Zimbabwe tobacco exports up on China demand


Zimbabwe’s tobacco export earnings rose 11 percent to $855 million in 2015 on higher prices and demand from China, an industry official said yesterday, but production this year could suffer from a scorching drought.

Tobacco is the Southern African nation’s single largest export commodity, ahead of platinum and gold.

Andrew Matibiri, general manager at Tobacco Industry and Marketing Board (TIMB), said Zimbabwe – which exports 90 percent of its tobacco – sold 152 million kg of tobacco, up from 136 million kg in 2014.

Cigarette makers in China, the world’s biggest market and grower of tobacco, bought 62 million kg worth $513 million or 60 percent of total earnings and nearly double its 2014 purchases.

Other major buyers of Zimbabwe’s flue-cured tobacco, which is used as a flavouring in cigarettes, are Belgium, South Africa and Indonesia.

Chinese buyers paid an average of $8.31 per kg of tobacco, more than double what the other major buyers offered.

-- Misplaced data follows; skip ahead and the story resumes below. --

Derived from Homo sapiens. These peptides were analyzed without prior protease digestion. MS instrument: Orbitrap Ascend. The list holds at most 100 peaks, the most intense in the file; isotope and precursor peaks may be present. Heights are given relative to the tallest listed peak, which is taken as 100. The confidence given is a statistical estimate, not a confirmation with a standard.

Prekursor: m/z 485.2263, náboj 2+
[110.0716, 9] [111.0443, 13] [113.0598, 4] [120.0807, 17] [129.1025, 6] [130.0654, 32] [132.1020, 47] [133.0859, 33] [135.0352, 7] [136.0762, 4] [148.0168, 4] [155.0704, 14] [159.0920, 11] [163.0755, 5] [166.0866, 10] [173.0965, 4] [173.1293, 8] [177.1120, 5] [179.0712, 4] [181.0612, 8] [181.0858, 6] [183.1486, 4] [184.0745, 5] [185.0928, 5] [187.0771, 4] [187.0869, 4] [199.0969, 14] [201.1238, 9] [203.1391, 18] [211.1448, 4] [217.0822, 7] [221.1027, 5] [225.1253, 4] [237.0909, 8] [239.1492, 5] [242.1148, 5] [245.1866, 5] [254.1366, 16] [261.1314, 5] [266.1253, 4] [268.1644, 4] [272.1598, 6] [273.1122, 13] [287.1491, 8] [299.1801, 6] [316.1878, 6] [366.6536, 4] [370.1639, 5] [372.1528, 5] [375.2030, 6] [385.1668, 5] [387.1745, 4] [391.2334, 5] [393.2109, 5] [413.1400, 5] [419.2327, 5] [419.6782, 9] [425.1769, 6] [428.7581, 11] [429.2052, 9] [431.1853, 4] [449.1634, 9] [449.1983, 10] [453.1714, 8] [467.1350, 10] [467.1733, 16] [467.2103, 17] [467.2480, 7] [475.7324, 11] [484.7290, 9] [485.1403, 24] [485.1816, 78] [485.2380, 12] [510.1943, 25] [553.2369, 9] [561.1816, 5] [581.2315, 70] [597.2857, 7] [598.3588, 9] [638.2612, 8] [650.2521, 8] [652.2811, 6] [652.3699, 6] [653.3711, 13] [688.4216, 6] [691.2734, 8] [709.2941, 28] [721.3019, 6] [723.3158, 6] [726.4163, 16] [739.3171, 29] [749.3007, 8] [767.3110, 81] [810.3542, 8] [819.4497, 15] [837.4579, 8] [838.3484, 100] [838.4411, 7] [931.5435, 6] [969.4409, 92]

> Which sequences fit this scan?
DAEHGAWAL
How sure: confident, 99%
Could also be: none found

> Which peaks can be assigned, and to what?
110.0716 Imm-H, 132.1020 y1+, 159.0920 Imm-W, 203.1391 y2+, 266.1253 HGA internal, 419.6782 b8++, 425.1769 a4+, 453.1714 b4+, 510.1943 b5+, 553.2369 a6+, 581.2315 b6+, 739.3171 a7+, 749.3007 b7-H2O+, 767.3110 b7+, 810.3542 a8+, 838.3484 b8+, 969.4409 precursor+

China has become the largest investor in Zimbabwe, which has been shunned by the West over its human rights record and is struggling to emerge from a deep 1999-2008 recession that forced the government to ditch its own currency in 2009.

Matibiri said that the El Nino-induced drought had delayed tobacco planting. TIMB is carrying out an assessment of the current crop, which will be harvested from March, he said.

“The El Nino effect came with prolonged dry and very hot weather during the transplanting phase of the crop,” Matibiri said, referring to moving seedlings from the seedbed to the field. “This obviously decimated those crops that could not be irrigated.”

Zimbabwe’s tobacco production fell 8.5 percent to 189 million kg last year and some farmers project lower output this year after drought scorched their crops.

About 14 million people face hunger in Southern Africa because of the El Nino-induced drought, according to the United Nations World Food Programme (WFP), with more than 10 percent of Zimbabwe’s population in need of food aid.-The Source


Don't be shellfish... Please SHARETweet about this on Twitter
Share on Facebook
Share on LinkedIn
Email this to someone
Print this page

Like it? Share with your friends!

Charles Rukuni
The Insider is a political and business bulletin about Zimbabwe, edited by Charles Rukuni. Founded in 1990, it was a printed 12-page subscription only newsletter until 2003 when Zimbabwe's hyper-inflation made it impossible to continue printing.


Your email address will not be published. Required fields are marked *